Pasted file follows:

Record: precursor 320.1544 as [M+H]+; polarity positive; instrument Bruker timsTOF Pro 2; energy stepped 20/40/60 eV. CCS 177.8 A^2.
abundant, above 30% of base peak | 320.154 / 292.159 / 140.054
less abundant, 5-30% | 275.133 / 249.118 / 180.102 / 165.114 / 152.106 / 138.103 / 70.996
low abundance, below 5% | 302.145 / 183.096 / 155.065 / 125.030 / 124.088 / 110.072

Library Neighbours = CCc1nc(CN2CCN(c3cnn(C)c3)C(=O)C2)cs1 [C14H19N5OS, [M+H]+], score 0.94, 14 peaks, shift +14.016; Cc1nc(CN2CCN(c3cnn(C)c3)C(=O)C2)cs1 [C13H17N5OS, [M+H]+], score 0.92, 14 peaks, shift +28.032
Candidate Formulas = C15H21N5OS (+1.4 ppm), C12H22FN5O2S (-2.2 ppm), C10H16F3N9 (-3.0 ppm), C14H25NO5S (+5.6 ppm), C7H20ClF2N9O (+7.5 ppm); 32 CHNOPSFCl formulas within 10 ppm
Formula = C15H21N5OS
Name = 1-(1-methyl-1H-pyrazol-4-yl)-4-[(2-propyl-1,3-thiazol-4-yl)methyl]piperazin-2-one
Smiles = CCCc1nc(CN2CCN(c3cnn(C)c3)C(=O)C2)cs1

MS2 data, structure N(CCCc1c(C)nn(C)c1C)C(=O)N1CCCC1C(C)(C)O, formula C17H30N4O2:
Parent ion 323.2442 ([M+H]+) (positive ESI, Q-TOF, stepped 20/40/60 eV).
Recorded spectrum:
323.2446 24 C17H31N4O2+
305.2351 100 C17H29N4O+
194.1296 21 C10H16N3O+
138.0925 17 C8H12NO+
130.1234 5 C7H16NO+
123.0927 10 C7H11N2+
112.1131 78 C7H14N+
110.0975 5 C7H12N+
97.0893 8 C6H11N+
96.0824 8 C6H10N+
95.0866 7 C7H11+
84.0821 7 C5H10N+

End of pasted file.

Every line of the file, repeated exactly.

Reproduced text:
Record: precursor 320.1544 as [M+H]+; polarity positive; instrument Bruker timsTOF Pro 2; energy stepped 20/40/60 eV. CCS 177.8 A^2.
abundant, above 30% of base peak | 320.154 / 292.159 / 140.054
less abundant, 5-30% | 275.133 / 249.118 / 180.102 / 165.114 / 152.106 / 138.103 / 70.996
low abundance, below 5% | 302.145 / 183.096 / 155.065 / 125.030 / 124.088 / 110.072

Library Neighbours = CCc1nc(CN2CCN(c3cnn(C)c3)C(=O)C2)cs1 [C14H19N5OS, [M+H]+], score 0.94, 14 peaks, shift +14.016; Cc1nc(CN2CCN(c3cnn(C)c3)C(=O)C2)cs1 [C13H17N5OS, [M+H]+], score 0.92, 14 peaks, shift +28.032
Candidate Formulas = C15H21N5OS (+1.4 ppm), C12H22FN5O2S (-2.2 ppm), C10H16F3N9 (-3.0 ppm), C14H25NO5S (+5.6 ppm), C7H20ClF2N9O (+7.5 ppm); 32 CHNOPSFCl formulas within 10 ppm
Formula = C15H21N5OS
Name = 1-(1-methyl-1H-pyrazol-4-yl)-4-[(2-propyl-1,3-thiazol-4-yl)methyl]piperazin-2-one
Smiles = CCCc1nc(CN2CCN(c3cnn(C)c3)C(=O)C2)cs1

MS2 data, structure N(CCCc1c(C)nn(C)c1C)C(=O)N1CCCC1C(C)(C)O, formula C17H30N4O2:
Parent ion 323.2442 ([M+H]+) (positive ESI, Q-TOF, stepped 20/40/60 eV).
Recorded spectrum:
323.2446 24 C17H31N4O2+
305.2351 100 C17H29N4O+
194.1296 21 C10H16N3O+
138.0925 17 C8H12NO+
130.1234 5 C7H16NO+
123.0927 10 C7H11N2+
112.1131 78 C7H14N+
110.0975 5 C7H12N+
97.0893 8 C6H11N+
96.0824 8 C6H10N+
95.0866 7 C7H11+
84.0821 7 C5H10N+